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The heterogeneity of investors and their motivations mean they may respond in different ways to these pressures, whether through voice or exit. Having established a relatively clear route, path a , from the market and institutional context to legal ownership to exit or activism, we turn now to the more complex path b , which leads through psychological ownership to different investor behavior.

The policy moves outlined above seek to alter the behavior of investors in the direction of path b using incentives and invective. To understand what may be involved in a more engaged approach to ownership, the next section examines stewardship theory, beginning with the cognitive and affective mechanisms that underlay stewardship behavior Hernandez, At this point, the model broadens beyond agency theory and assumptions of shareholder activism to offer a very different potential for institutional investor behavior. In portfolio theory and practitioner accounts cf.

Bogle, ; Hutchinson et al. Stewards have an emotional tie to the beneficiaries of their actions as well as a deliberative one. Stewards show a sense of commitment, again for the long term. Affective mechanisms build connections and emotional attachment to the organization. Structural factors such as control processes and reward systems influence development of cognitive and affective mechanisms. This suggests the interaction and balance of cognitive and affective is dependent on the market and institutional context, the incentives and controls they create, and on the business policy choices and processes of the investors.

In our model, the dotted line from legal to psychological ownership indicates the potential for investors to evolve in their behavior as they develop some of the cognition and attitudes associated with psychological ownership. This can occur as institutional investors adapt their investment principles, their portfolios, and their practices of voice to mix principles of shareholder value with principles of responsible investment.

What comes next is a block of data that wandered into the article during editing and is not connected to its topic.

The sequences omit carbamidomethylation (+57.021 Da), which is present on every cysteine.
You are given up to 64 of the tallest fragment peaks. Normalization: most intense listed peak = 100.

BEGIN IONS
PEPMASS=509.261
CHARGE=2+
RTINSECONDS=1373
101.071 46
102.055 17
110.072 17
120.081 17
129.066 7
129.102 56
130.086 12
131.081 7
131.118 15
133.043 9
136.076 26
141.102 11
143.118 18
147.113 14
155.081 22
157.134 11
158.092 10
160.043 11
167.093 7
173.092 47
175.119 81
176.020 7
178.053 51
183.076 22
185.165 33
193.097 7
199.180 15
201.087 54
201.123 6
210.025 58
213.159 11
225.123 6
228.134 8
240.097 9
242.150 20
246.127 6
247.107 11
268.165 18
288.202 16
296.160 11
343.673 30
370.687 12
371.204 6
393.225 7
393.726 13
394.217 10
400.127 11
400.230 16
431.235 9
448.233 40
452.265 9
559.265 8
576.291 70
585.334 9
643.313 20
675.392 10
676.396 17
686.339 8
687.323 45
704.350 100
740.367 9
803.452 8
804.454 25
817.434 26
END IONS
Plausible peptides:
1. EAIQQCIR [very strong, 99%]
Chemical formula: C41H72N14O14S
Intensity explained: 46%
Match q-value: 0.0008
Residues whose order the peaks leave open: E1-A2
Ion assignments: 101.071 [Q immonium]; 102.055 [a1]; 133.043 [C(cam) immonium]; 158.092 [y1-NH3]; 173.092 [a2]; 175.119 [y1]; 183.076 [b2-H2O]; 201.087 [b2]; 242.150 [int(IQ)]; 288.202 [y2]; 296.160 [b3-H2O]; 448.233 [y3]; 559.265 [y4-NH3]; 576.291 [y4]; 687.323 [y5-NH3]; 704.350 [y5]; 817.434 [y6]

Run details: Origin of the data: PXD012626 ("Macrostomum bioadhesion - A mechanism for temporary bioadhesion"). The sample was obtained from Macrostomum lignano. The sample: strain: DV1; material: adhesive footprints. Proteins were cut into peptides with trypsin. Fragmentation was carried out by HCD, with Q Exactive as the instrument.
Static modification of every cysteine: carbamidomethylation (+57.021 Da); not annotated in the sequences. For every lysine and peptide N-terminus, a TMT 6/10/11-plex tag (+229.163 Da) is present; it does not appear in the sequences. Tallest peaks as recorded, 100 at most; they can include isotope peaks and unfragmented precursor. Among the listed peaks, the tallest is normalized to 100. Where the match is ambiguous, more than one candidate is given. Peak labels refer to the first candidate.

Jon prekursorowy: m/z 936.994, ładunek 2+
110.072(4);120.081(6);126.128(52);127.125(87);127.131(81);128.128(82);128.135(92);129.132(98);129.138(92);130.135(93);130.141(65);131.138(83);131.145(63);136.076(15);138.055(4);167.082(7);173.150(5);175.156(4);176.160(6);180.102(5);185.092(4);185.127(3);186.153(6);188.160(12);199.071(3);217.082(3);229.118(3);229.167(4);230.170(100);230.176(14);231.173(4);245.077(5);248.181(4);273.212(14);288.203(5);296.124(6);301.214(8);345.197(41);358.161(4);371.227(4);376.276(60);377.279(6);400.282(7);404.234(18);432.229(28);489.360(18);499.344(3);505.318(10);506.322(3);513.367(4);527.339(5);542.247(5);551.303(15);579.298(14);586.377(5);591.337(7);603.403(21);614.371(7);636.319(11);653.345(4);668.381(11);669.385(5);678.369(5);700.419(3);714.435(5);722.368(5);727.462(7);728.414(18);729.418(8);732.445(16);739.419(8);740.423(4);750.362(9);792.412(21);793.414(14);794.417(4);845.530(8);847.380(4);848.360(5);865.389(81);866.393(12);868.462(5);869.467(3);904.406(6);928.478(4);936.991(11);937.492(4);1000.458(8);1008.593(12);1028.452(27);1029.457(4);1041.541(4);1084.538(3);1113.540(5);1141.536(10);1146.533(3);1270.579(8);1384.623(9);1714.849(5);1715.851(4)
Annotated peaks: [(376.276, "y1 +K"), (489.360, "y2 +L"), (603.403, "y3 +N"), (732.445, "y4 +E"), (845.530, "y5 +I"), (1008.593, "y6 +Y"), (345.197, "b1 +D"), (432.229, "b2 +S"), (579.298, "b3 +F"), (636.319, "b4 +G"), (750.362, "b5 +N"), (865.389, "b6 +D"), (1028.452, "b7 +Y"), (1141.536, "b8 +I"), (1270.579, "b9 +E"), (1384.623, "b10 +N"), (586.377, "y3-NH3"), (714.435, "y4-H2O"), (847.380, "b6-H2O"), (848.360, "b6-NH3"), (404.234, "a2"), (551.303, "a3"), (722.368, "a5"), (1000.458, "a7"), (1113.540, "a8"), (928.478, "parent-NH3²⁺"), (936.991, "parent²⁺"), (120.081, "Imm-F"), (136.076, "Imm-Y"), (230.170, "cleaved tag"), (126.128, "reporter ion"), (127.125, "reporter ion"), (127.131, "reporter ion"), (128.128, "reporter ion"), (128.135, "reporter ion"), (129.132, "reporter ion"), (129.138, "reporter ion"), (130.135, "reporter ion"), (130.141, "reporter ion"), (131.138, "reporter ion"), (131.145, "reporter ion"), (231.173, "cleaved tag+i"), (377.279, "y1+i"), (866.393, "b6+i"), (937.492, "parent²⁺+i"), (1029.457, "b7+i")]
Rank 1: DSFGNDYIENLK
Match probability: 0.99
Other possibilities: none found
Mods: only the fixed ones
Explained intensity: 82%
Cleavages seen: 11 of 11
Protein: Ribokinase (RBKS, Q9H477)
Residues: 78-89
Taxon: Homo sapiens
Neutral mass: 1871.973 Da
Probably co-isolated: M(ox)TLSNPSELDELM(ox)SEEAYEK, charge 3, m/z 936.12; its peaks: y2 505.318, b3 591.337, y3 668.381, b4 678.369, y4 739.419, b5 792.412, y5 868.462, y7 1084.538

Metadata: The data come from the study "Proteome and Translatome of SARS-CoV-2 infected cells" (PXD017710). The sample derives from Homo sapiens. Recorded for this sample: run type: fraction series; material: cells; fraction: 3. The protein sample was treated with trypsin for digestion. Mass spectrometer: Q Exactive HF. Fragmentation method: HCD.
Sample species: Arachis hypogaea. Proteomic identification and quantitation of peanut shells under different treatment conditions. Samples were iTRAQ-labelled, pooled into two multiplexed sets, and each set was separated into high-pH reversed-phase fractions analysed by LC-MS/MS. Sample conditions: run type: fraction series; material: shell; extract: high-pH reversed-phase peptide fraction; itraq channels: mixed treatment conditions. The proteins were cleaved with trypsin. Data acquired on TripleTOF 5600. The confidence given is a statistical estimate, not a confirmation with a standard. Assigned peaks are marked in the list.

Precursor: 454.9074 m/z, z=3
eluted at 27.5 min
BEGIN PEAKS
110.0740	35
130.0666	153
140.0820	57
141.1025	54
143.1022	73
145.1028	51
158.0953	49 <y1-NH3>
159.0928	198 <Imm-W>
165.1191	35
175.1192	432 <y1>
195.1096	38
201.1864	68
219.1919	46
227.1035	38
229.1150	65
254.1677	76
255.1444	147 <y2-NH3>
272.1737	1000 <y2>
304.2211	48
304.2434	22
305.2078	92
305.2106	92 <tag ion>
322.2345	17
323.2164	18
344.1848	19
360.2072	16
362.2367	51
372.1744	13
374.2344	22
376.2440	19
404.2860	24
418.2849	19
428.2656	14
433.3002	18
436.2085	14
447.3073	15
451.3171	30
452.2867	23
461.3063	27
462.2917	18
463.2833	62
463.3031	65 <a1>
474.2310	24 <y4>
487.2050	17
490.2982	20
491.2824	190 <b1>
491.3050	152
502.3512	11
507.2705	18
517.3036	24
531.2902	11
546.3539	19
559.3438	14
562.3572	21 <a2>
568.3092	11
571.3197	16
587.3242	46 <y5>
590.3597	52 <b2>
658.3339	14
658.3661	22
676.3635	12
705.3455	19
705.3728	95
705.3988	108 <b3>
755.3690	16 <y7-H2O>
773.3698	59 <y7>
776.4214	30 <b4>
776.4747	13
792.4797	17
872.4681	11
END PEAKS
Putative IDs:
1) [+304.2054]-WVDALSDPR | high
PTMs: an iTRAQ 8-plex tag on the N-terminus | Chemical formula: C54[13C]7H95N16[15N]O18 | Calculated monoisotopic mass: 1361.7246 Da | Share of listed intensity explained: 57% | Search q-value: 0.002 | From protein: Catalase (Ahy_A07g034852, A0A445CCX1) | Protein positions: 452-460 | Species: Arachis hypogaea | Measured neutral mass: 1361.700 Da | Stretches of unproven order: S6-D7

In Hernandez and Pierce et al.

Best Practices for Shareholder Activism

Both arise from control systems that foster collaboration and personal responsibility and reward systems providing intrinsic motivations. In the case of investment institutions, and with reference to the model, their legal ownership is not disputed; what differentiates activism along path a from the ongoing relationship of path b is that investors possess psychological as well as legal ownership. Exploring difference between paths a and b as reflected in processes and behavior of investors is the subject of the next part of the model and section of the paper.

As the paths are defined by processes not social and financial ideologies per se , either path could be taken by a wide range of investment organizations. Within the distinction between paths a and b , different conceptual and empirical relationships between loyalty, exit, and voice become more apparent.

Hirschman's discussion of the framework in a corporate context implies that the more liquid the market in shares, the more likely exit will be preferred to voice. Voice requires effort, can be costly, and may require coordination with others. But Admati and Pfleiderer show how exit can be a form a voice and have disciplinary effects on corporate management, especially when pay is tied to the share price.

Active ownership, in particular along path b , involves loyalty, which is positioned centrally in the model and with a permeable boundary to exit on the one hand and voice on the other.